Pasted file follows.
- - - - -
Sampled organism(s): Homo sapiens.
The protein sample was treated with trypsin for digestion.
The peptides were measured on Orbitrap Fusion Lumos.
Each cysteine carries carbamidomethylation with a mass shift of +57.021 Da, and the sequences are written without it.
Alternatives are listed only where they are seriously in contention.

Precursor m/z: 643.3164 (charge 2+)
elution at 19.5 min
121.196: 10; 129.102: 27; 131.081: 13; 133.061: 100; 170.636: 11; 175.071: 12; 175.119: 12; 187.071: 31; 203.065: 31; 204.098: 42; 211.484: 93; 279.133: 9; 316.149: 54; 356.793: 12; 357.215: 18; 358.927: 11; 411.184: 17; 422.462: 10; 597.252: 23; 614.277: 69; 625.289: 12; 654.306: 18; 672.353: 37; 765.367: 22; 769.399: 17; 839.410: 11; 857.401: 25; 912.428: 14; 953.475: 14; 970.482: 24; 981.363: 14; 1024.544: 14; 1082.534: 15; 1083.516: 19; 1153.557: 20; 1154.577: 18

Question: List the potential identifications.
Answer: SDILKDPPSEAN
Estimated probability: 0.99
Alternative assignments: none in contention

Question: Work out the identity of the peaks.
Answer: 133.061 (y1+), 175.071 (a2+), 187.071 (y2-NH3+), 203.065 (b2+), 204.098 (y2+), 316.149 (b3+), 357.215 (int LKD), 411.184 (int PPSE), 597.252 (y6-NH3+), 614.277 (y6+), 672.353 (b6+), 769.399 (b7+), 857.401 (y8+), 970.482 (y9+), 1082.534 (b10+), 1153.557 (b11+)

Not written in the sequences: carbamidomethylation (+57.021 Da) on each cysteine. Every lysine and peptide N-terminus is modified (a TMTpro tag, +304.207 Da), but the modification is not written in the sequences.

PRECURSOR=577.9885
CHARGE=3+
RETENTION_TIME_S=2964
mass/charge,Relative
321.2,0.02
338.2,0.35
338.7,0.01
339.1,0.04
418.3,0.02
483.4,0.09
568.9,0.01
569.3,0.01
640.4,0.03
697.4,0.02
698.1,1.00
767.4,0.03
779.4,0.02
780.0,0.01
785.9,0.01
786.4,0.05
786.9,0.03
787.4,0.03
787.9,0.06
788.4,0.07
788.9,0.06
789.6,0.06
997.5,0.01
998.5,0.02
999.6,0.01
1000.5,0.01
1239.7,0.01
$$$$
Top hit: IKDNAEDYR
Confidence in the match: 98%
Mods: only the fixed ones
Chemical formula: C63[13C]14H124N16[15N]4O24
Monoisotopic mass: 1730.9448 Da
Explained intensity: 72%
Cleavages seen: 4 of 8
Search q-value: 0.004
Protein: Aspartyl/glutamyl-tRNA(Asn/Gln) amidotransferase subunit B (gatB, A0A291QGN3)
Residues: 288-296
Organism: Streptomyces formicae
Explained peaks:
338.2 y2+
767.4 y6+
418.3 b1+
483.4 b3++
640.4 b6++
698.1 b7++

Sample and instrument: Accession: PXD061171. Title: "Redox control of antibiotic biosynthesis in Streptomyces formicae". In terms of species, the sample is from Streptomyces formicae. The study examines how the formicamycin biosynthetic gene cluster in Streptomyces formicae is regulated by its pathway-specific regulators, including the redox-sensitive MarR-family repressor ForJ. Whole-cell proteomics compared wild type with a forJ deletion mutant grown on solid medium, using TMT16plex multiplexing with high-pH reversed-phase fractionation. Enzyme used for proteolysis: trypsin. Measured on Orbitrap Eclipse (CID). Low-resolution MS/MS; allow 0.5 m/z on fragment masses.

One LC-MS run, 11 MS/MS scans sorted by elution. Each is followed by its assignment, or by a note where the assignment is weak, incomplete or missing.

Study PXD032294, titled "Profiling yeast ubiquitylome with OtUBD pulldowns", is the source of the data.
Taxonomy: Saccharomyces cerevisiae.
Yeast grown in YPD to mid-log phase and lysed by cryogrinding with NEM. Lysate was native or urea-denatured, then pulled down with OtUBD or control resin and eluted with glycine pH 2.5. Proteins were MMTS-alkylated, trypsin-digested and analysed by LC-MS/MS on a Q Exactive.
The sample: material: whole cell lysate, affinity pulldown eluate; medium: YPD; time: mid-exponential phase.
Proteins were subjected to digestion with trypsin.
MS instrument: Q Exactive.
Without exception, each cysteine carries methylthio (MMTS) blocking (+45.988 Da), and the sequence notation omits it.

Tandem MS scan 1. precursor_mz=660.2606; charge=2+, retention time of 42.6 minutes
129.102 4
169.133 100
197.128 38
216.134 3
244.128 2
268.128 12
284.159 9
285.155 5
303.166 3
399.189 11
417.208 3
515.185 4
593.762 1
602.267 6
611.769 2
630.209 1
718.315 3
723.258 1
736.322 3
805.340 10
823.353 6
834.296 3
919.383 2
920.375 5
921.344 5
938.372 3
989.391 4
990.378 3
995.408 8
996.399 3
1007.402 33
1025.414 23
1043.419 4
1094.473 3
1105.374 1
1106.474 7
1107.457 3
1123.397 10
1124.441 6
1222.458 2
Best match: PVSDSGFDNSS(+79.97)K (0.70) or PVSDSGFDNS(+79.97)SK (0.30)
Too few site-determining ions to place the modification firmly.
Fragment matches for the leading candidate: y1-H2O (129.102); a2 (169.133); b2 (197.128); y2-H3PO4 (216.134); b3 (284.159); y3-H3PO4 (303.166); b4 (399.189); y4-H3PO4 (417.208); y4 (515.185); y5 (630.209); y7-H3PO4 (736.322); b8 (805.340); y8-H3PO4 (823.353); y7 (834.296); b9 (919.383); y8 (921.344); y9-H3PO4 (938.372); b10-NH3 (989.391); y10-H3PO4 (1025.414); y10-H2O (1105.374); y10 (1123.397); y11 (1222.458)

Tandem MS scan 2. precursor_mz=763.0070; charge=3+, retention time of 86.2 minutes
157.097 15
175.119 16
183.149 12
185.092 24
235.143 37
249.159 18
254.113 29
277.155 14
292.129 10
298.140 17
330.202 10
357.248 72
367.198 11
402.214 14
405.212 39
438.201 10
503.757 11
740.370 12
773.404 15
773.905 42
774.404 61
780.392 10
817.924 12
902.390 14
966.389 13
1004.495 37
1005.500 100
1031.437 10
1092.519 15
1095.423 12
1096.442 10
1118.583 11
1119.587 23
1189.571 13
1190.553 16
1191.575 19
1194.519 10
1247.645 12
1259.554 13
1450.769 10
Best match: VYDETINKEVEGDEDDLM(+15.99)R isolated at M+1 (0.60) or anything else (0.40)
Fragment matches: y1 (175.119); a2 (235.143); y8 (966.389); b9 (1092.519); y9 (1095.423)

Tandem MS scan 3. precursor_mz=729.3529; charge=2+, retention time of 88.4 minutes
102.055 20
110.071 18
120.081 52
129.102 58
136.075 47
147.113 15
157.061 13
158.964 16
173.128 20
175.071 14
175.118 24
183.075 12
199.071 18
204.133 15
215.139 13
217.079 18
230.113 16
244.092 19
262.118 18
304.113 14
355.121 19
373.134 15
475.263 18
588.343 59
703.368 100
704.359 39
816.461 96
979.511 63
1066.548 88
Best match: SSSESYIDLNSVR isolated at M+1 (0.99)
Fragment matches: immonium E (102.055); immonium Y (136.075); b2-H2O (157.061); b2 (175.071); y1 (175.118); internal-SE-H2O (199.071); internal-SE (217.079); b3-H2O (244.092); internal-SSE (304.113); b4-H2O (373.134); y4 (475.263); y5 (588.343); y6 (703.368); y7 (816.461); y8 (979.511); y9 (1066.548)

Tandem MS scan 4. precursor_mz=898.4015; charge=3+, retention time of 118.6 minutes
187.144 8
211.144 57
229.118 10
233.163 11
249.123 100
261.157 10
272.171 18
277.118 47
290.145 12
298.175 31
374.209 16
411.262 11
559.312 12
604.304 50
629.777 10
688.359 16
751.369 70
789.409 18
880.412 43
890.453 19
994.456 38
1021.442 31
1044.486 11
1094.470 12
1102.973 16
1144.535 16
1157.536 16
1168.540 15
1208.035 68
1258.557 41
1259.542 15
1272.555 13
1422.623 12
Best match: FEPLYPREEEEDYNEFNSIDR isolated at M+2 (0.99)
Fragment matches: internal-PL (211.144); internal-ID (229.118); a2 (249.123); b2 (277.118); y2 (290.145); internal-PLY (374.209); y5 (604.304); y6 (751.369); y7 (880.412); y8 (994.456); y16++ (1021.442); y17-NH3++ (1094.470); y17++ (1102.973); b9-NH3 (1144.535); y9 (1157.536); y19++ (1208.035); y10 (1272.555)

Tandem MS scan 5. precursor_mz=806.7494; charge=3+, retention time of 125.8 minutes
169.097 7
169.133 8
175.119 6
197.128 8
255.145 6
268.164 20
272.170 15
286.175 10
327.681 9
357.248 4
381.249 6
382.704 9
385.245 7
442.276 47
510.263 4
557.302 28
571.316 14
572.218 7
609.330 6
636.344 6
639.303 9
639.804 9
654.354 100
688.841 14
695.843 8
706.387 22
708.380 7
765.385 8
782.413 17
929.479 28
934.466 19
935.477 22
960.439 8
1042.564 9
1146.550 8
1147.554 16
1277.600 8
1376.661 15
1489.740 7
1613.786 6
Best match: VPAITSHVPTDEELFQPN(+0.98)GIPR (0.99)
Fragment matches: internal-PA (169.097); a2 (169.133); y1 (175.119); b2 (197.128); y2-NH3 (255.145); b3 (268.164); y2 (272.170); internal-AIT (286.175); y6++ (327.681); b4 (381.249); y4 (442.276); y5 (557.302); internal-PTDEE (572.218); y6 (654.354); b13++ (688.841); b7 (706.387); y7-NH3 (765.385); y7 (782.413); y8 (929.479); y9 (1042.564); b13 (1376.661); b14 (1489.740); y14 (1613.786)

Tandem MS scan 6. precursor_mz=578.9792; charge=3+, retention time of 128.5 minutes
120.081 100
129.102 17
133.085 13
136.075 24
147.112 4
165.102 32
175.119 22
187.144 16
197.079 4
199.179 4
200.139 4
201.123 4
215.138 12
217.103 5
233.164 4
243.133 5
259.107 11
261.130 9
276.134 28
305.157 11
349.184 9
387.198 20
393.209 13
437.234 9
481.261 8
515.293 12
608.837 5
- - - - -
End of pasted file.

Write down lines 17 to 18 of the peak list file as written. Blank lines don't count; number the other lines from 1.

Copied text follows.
CHARGE=3+
RETENTION_TIME_S=2964